“What must be done?”
These four simple words kicked off the TEDxDePaulUniversity Conference in late April. Students, faculty, staff and alumni approached that question in short presentations, tackling such complex topics as homelessness, work-life balance and racism.
“We love the question at DePaul because it was St. Vincent de Paul’s own question,” the Rev. Dennis H. Holtschneider, C.M., DePaul’s president, said during his introduction. Holtschneider outlined his hopes for the conference, saying the goal was for the audience “to sit and think and be disturbed and start to question, to rethink what you thought you knew of the world or to see something fresh. That’s what universities do every day.”
Like universities, the nonprofit TED Conference LLC strives to spark dialogue and engagement. As a TEDx event, DePaul’s conference was locally planned and executed, but the organization’s tagline, “Ideas worth spreading,” was evident in the afternoon’s agenda. Hear from five of the presenters in the videos and recaps below.
Speaker: Kinza Khan (JD ’13)
Profession: Domestic violence attorney
Presentation: “The Multitudes of a Single Muslim Identity”
Khan’s question: What must be done about stereotypes?
-Acknowledge that we have implicit biases.
-Open our minds through understanding.
-Know that change starts from within.
McGreevy’s question: What can you do about homelessness?
-Volunteer at a shelter.
-If you have a business, offer a job to someone trying to leave homelessness.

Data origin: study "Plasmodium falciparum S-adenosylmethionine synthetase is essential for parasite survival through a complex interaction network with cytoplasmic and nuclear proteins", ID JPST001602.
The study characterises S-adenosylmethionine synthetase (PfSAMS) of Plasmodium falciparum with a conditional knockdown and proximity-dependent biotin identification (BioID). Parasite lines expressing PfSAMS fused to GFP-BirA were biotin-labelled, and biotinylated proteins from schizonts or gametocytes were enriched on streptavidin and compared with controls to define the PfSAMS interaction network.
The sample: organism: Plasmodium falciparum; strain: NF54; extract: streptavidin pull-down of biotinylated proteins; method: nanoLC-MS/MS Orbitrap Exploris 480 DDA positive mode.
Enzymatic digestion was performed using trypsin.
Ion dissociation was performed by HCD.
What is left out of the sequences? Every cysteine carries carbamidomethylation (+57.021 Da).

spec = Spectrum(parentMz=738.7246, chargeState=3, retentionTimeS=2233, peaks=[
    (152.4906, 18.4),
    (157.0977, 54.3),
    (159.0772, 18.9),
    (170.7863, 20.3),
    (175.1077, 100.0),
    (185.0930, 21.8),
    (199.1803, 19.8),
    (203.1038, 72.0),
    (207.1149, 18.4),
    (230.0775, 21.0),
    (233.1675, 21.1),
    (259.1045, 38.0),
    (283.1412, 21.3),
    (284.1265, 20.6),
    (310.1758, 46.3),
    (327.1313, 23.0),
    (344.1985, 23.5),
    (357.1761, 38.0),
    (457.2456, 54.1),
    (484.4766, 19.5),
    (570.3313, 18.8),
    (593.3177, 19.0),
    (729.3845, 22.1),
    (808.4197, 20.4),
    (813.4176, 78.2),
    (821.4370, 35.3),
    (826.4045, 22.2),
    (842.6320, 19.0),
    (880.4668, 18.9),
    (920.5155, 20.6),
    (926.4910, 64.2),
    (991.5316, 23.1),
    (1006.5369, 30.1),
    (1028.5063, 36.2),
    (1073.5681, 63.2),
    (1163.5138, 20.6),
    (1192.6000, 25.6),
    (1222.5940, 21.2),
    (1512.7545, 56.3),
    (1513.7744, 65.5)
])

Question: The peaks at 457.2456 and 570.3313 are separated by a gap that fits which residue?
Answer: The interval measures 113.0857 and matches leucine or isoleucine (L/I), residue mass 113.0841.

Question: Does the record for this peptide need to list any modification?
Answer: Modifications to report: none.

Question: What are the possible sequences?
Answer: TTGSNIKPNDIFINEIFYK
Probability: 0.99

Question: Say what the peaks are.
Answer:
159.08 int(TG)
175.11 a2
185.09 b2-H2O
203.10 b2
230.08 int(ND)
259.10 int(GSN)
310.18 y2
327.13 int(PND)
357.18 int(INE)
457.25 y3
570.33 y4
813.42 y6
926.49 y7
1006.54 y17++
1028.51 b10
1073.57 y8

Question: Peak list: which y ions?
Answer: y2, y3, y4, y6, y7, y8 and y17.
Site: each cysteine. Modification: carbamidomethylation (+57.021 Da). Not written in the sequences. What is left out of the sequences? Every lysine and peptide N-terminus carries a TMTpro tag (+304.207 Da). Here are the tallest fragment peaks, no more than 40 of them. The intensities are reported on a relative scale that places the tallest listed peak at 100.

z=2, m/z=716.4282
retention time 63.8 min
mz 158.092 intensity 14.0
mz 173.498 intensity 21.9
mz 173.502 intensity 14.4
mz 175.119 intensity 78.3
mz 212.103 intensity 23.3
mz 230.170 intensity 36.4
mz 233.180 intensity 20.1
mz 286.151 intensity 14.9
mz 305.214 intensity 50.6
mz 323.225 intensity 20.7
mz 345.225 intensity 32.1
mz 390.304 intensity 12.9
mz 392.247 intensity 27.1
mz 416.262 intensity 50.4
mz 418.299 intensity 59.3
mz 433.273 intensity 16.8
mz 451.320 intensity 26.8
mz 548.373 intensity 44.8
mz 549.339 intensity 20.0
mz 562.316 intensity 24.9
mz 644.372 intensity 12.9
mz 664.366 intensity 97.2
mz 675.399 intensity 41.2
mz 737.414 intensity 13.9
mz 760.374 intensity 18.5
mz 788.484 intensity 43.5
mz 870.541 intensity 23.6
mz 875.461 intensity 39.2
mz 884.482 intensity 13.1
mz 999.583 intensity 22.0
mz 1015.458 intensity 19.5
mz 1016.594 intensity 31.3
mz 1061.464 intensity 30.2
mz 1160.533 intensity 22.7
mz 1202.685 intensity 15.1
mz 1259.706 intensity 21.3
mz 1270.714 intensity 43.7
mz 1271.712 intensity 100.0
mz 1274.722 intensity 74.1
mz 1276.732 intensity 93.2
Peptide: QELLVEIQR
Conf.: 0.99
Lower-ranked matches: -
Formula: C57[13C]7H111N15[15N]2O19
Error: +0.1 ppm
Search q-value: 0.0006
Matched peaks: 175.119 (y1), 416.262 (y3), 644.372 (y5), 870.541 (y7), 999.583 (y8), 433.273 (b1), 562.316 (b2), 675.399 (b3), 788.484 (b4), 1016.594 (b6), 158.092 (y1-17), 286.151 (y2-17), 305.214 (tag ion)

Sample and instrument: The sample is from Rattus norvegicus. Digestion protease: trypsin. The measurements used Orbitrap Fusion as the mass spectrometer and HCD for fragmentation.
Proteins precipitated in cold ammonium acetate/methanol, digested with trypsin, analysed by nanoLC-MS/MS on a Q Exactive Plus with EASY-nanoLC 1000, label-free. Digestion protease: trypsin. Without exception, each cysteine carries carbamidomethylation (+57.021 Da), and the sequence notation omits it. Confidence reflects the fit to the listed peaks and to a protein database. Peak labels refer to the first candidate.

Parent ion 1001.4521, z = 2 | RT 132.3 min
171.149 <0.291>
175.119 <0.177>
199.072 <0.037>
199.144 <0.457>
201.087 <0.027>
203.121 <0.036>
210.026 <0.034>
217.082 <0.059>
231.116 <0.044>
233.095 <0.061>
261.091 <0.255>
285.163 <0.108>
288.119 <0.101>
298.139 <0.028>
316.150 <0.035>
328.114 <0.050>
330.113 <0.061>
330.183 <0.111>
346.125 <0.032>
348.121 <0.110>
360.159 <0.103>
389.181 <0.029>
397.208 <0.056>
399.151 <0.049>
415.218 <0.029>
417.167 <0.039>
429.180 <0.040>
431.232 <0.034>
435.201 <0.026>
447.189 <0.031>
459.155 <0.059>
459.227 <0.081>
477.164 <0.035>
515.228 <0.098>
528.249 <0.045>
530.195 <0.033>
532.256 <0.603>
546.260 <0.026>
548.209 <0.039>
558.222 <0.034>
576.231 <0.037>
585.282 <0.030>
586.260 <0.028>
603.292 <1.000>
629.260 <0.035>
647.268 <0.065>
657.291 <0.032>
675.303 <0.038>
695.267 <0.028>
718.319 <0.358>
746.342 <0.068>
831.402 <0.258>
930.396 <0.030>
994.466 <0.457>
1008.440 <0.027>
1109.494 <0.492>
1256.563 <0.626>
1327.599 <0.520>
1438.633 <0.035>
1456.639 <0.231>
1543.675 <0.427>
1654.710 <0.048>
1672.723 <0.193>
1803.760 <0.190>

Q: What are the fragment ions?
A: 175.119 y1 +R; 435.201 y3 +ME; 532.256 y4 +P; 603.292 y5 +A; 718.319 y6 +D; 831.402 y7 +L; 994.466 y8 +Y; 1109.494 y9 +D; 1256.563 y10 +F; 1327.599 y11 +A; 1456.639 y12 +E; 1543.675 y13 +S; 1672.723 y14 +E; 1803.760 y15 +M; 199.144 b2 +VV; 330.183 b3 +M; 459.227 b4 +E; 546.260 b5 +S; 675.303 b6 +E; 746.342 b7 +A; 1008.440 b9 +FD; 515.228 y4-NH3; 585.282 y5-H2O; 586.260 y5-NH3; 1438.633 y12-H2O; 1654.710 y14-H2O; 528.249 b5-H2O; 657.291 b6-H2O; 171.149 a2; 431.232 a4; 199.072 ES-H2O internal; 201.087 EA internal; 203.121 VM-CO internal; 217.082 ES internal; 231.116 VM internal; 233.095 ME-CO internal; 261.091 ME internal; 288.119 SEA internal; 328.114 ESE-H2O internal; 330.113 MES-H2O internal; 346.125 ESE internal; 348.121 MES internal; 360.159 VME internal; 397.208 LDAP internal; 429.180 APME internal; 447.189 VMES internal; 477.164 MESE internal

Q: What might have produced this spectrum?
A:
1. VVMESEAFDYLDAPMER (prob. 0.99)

-Serve as a mentor.
-Say hello to the homeless in your community.
Tolliver Atta’s questions: How can you discern your powerful inner voice and eradicate external negative voices?
-Get quiet, and be still.
-Connect with something that brings you joy.
-Spend five minutes daily in prayer, meditation or stillness.
Westring’s question: What must be done so women can thrive in any career?
-We need real institutional change: equal access to resources and opportunities for men and women, acknowledgment of gender biases and an open discussion of it, appreciation that people have lives outside of work and the development of policies that reflect that, and leaders who care openly and actively about gender equity and who ask the right questions.
-We need transparency in the workplace.
-We need to confront institutional biases.
Griggs’ questions: How can we conduct productive conversations about race? How do we get past the politics of skin color?
-Search your heart; discover your personal biases.
-Choose empathy, not sympathy.
-Be brave enough to say you don’t know how to have the conversation but you want to.